Education

Your education information should only include pertinent facts such as:

  • Name of the institution where you earned your highest degree
  • City and state of the institution
  • Date you graduated or received the degree
  • Specific degree earned
  • Minors or double majors

If you attended college or a technical school but did not receive a degree, you should state how long you attended and your field of study. However, you must be clear that you did not receive a degree. If you did not attend college or a vocational school, you would include information about your high school education or GED. List your most recent degree first. If you are still enrolled in an institution, list it. Do not forget to include the anticipated date of graduation and the degree expected.

Job-Related Training

You have most likely received a significant amount of job-related training through the military. Provide details on the training and courses that you took throughout your career. List only the training that has enhanced your experience and skills, which will be of immense value in your new position. If the course title is not descriptive or is unfamiliar, summarize or briefly describe the course to potential resume evaluators. Don’t assume the resume evaluator will understand the terms in your resume. If there is any doubt, convey the meaning.

Languages

If you include languages on your resume, state your level of fluency (such as novice, intermediate or advanced). Do not overstate your level of proficiency. If your fluency is very limited, it is probably not worth listing the language.

Affiliations

Your professional affiliations can relate your past work and your current job profile if you are working in the same field. On a resume, they inform recruiters that you have a professional interest beyond your day-to-day job.

Emphasize current contributions and provide some details to explain your abilities within precise areas. It is recommended that you not include any political affiliations since hiring managers or an agency may fail to judge you enthusiastically. If you decide to include them anyway, be tactful in describing your involvement.

If you have a lot of affiliations on your resume, recruiters may view you as an overachiever. Consider including only the most relevant ones or splitting them into career-related and community-related categories.

Professional Publications

List your publications in reverse chronological order. Only list those publications that relate directly to your career goal or the position you are applying for. Potential employers may attempt to track down your publication, so make sure the titles and your authorship are verifiable before including them.

References

Be prepared to provide references if requested. References are typically people who can verify your employment and vouch for your performance. A potential employer always thinks that a provided resume is up-to-date. If your references are not up-to-date when the resume is reviewed, your out-of-date list may harm your credibility or frustrate your recruiter.

Honors and Awards

Awards can tell a potential employer that previous employers or other organizations valued your accomplishments. The fact that you or your team received formal recognition for your efforts is a good indicator of your skills and work ethic.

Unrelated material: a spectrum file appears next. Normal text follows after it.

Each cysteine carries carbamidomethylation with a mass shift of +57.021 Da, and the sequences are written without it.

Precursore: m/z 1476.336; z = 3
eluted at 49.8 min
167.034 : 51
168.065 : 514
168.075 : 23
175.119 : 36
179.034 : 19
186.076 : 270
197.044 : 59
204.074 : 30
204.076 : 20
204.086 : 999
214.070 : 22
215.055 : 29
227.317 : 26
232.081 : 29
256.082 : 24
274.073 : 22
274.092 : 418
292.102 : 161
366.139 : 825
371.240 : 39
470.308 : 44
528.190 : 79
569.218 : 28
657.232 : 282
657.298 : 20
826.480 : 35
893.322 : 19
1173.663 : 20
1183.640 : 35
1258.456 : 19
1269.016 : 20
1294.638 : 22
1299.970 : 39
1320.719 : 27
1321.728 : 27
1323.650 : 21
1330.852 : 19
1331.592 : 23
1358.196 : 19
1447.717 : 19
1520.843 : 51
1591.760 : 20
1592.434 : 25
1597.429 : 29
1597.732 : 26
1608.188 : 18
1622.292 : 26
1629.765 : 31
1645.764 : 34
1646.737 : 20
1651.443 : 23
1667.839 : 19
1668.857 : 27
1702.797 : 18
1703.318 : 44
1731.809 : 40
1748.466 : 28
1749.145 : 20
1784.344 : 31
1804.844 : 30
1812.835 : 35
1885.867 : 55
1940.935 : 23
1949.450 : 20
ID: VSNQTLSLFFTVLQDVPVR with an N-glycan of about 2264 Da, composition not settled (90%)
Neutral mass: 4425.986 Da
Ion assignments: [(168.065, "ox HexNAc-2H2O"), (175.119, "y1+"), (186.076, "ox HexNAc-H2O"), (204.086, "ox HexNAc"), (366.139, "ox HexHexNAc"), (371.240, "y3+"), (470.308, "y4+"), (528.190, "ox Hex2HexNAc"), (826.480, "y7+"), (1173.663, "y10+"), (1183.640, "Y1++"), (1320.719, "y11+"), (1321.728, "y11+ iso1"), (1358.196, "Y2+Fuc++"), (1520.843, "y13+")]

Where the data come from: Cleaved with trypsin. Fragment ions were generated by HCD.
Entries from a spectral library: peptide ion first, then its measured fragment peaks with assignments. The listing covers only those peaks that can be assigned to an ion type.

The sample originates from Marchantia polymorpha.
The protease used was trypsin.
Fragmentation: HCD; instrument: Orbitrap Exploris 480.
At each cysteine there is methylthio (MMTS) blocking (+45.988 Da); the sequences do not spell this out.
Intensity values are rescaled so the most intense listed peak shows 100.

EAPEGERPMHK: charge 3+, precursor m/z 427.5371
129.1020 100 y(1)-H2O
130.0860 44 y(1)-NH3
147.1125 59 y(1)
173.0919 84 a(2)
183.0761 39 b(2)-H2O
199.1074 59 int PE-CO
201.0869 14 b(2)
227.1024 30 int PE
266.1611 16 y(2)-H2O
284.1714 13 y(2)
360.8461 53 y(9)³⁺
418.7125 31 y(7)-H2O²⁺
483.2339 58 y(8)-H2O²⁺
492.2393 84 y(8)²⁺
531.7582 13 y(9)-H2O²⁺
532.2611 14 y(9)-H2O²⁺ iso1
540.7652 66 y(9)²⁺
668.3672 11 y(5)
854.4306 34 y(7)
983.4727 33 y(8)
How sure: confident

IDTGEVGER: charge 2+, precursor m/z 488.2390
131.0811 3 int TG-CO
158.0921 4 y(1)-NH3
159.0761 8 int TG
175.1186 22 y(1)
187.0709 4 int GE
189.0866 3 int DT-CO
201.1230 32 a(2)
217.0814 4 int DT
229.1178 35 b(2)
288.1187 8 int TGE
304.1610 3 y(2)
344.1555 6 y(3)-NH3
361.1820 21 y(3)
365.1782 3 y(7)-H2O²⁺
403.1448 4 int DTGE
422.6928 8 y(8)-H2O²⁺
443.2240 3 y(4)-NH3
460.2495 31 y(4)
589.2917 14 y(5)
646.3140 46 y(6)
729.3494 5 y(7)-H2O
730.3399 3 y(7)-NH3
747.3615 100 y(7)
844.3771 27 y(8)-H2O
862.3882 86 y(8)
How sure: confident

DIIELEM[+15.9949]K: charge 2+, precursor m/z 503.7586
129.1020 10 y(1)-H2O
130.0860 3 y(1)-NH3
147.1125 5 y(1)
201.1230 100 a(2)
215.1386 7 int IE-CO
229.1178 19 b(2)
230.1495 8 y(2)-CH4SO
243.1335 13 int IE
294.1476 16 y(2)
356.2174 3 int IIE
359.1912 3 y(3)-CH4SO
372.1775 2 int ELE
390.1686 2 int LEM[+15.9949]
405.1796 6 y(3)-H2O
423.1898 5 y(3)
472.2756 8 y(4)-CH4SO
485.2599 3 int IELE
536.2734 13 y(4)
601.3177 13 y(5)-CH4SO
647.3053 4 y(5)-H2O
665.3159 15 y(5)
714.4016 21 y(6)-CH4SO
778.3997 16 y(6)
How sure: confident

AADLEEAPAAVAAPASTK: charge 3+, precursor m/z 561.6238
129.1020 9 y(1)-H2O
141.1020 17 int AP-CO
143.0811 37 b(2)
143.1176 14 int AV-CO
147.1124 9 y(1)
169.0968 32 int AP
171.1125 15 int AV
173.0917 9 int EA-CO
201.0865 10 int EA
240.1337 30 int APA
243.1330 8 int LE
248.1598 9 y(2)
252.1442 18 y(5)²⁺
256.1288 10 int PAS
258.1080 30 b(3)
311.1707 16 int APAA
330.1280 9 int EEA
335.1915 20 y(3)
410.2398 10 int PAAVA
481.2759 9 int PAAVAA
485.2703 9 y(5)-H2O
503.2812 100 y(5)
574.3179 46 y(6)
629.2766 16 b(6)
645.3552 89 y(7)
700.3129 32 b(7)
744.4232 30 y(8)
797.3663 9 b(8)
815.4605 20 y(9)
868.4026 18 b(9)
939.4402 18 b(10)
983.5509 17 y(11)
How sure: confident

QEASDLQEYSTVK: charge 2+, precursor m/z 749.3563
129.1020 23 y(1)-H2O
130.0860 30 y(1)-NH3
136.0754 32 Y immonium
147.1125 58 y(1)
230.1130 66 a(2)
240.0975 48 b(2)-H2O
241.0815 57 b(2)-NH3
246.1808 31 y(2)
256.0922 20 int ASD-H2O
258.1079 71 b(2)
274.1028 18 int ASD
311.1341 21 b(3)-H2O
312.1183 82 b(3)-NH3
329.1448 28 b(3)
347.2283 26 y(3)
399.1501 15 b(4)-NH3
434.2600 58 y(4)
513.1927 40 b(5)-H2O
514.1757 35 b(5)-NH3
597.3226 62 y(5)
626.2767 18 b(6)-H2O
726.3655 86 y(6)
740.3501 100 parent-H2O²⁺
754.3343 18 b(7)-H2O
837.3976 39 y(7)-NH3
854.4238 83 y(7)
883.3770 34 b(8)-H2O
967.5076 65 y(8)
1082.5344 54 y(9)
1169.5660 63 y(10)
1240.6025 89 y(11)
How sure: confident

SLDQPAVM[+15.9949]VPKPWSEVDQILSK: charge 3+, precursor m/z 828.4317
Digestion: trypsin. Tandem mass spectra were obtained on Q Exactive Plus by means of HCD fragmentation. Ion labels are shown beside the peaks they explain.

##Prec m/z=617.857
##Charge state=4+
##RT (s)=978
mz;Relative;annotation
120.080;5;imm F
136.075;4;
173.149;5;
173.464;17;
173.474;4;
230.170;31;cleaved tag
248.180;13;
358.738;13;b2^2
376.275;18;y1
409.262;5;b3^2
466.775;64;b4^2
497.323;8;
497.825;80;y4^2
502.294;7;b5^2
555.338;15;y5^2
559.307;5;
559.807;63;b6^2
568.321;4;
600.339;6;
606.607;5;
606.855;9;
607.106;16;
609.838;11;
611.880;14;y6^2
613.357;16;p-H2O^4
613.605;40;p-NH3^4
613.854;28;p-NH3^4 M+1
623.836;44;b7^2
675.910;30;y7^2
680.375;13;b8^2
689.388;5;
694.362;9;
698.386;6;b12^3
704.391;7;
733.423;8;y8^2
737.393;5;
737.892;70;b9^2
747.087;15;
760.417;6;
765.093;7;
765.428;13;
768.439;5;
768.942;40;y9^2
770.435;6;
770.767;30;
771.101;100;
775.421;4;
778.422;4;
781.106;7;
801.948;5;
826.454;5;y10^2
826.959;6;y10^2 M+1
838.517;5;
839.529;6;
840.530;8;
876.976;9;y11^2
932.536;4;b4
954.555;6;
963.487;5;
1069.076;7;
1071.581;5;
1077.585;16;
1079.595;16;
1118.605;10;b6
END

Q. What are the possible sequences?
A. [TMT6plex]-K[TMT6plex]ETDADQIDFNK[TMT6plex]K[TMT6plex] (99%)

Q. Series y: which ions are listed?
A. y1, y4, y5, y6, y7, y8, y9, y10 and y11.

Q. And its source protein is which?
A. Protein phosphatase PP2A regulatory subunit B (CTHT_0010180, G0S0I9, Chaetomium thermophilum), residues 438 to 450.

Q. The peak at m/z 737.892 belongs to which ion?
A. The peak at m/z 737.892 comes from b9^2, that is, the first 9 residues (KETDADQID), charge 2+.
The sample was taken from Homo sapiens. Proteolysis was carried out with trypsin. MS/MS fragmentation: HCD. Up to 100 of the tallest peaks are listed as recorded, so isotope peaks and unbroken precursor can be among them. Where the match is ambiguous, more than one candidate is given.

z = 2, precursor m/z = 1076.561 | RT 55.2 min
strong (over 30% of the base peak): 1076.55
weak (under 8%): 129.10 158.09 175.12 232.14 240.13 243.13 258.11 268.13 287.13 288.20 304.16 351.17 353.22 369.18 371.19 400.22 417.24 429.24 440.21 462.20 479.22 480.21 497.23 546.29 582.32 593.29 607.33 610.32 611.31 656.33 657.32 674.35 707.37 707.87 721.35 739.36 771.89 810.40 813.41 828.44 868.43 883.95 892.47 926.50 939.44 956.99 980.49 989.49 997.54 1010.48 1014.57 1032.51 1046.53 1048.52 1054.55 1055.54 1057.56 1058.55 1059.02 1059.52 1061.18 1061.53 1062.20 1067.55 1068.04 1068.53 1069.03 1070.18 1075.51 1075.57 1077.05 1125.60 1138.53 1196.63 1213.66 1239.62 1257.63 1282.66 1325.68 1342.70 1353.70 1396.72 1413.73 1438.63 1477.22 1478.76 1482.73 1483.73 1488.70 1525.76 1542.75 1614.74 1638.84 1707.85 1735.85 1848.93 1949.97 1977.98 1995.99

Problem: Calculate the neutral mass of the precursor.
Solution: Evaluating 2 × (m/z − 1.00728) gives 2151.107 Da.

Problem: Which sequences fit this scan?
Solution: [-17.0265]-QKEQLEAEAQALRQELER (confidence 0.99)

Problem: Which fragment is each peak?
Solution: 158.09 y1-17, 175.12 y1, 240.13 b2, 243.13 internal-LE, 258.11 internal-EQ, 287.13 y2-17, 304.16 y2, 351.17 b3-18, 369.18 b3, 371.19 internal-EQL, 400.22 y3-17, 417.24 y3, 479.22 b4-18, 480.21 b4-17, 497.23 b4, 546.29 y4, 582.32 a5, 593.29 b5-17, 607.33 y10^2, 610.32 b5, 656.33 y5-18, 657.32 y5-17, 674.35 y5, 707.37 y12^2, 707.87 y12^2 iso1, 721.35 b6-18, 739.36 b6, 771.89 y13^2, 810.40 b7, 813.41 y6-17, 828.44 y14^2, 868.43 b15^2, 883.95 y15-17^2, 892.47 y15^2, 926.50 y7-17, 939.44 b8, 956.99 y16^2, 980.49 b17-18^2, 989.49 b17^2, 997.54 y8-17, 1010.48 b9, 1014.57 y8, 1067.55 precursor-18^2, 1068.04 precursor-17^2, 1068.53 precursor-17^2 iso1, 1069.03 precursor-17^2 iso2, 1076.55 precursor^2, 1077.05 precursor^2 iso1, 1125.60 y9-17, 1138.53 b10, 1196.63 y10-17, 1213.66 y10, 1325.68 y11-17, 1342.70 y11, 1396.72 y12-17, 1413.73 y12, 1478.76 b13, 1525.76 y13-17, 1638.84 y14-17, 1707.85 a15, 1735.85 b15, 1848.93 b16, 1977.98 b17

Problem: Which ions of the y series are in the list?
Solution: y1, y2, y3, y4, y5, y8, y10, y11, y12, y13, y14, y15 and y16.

Additional Information

Any information that does not fit in the other resume subject areas but is worth highlighting for a recruiter because of its relevance to the position or because it helps you stand out as a qualified candidate can go in this catch-all area.

Source: VA for Vets

Success Takes Work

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Though achieving NVBDC Veteran Owned Business Certification requires some work, our process will clearly guide you through the various steps necessary to accomplish this task much faster than you could accomplish it on your own.

Our certification was designed to meet the highest corporate supplier diversity standards as practiced by the NMSDC (National Minority Supplier Diversity Council) and WBENC (Women Business Enterprise National Council). As we have been telling the applicants, “It is not enough that you’re a Veteran; you have to show up and run the company,” says Keith King, Founder and CEO. In the supplier diversity language, “showing up” translates to “operational control and authority.”

No corporation that we know accepts self-certification of a minority- or woman-owned business. Why would they do it with Veterans? Why would a Veteran even expect that they don’t have to prove their status? The NVBDC does not accept DD214s from the applicant. The applicant must request that their DD214 military records be sent directly to the NVBDC. The DD214 takes a highly-trained person to read and determine if that person meets the various statutory and regulatory legislation standards to be called a Veteran.

With over $2 billion in contracts awarded to NVBDC service-disabled and Veteran-owned businesses per year since 2017, it is difficult to just feature one company.

HOWEVER, HERE ARE A FEW SAMPLES OF WHAT OUR VETERANS WRITE US:

ATLANTA, March 31, 2022 — Digital Marketing Agency Joseph Studios Passes Rigorous Veteran Certification. The organic marketing firm is proud to be successfully vetted by the National Veteran Business Development Council (NVBDC).